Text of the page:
The Blu-ray is presented in 1080p AVC encoded high-definition video with a 1.78:1 aspect ratio. The quality is excellent and the colors are sharp and vibrant when needed and dark but clear during fight scenes or foreshadowing. The lighting difference between the happy homemade by Felicity and Oliver, in the beginning, is a clear contrast to Star City when fighting villains. The audio is DTS Dolby Digital, in which the dialogue is not only clear and crisp but the sound effects enhance the scenes instead of overpowering them. The music score sets the tone, supporting the storyline rather than taking it over, like so many scores do to the shows.
Arrow's storyline has many characters coming and going, and some this season are particularly sad to see go, but the storylines are consistent and there is never a need to look back at a prior episode to try to fill in the blanks. The writers know exactly how much detail to provide without overwhelming the viewer. Even the flashbacks of Oliver in Hong Kong and back on the island has a flowy feel to it - as if you are getting all the information you need for that particular moment of the show. It's almost as if you have no real need to know everything all at once that happened to Oliver while he was gone for five years before he became Arrow/Green Arrow. This presentation and writing has been consistent with all seasons of Arrow and makes this show easy to sit back to relax and watch- even with all the action-packed scenes.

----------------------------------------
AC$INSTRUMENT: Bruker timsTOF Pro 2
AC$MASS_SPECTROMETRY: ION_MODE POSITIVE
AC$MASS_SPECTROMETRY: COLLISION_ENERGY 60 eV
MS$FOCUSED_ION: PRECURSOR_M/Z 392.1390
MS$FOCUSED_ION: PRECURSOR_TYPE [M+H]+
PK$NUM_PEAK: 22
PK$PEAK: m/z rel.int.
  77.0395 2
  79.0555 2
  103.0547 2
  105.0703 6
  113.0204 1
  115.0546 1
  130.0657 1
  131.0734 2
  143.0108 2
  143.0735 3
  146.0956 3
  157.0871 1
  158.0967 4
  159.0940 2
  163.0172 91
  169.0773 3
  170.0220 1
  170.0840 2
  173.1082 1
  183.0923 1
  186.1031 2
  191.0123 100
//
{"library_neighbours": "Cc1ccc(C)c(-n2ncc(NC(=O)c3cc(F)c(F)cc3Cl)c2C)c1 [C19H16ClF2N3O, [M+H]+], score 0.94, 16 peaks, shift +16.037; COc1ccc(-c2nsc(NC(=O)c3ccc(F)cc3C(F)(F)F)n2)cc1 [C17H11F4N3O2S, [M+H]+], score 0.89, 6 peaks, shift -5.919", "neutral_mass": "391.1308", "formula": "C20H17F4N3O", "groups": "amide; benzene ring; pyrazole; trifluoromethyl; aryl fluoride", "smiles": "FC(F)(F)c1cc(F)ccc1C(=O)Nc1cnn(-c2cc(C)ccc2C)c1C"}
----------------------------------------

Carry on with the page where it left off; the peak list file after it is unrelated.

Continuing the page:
The writers also bring a sense of humor to the show. Real emotions between Oliver and Felicity are present, as well as the undertone of their relationship. Father-daughter conflicts are recognizable, and the human emotions between all the characters - throughout the drama and the humor- are real and relatable. Despite that this is a show about a Superhero going around a city with a group of other Superheroes, flinging arrows at bad guys without the police arresting them, you can find yourself nodding in agreement at the interactions between the characters.
Season Four shows Oliver Queen vulnerable - more so than usual- because of his relationship with Felicity Smoak. Running for Mayor so he can save his city out in the open causes major issues for our favorite archer. Love, betrayal, and trust issues punctuate this season - and while we all want our hero to save the day, sometimes it's clear that he's just too late. Nonetheless, as a viewer, all can be forgiven for this man who just wants to save his city.
Arrow: The Complete Fourth Season Blu-ray is a must-own. While Warner Bros. was wise to procure Harry Potter (can you spot the Harry Potter reference made by Oliver Queen in Season Four?), they have created a genius masterpiece with Arrow and the other DC series on television today, especially with the cross-over storylines. Arrow is a series for every generation, and I have to commend Warner Brothers on keeping the series clean for younger individuals. I don't recall hearing any profanity or overt sexual references, nor do you see any inappropriate sexual content in the series. This is definitely a show that the whole family can sit down and watch together. Yes, there is a bunch of bad people getting killed- but that's what Super Heroes do - and it's acceptable in the context of what Green Arrow is trying to do.
Rating: Definitely an "A".
I cannot wait to see what new characters or shows DC has in store for us in the upcoming seasons. I especially can't wait to see what happens to Oliver Queen and his friends in Season 5. Five Stars. Six, if I could.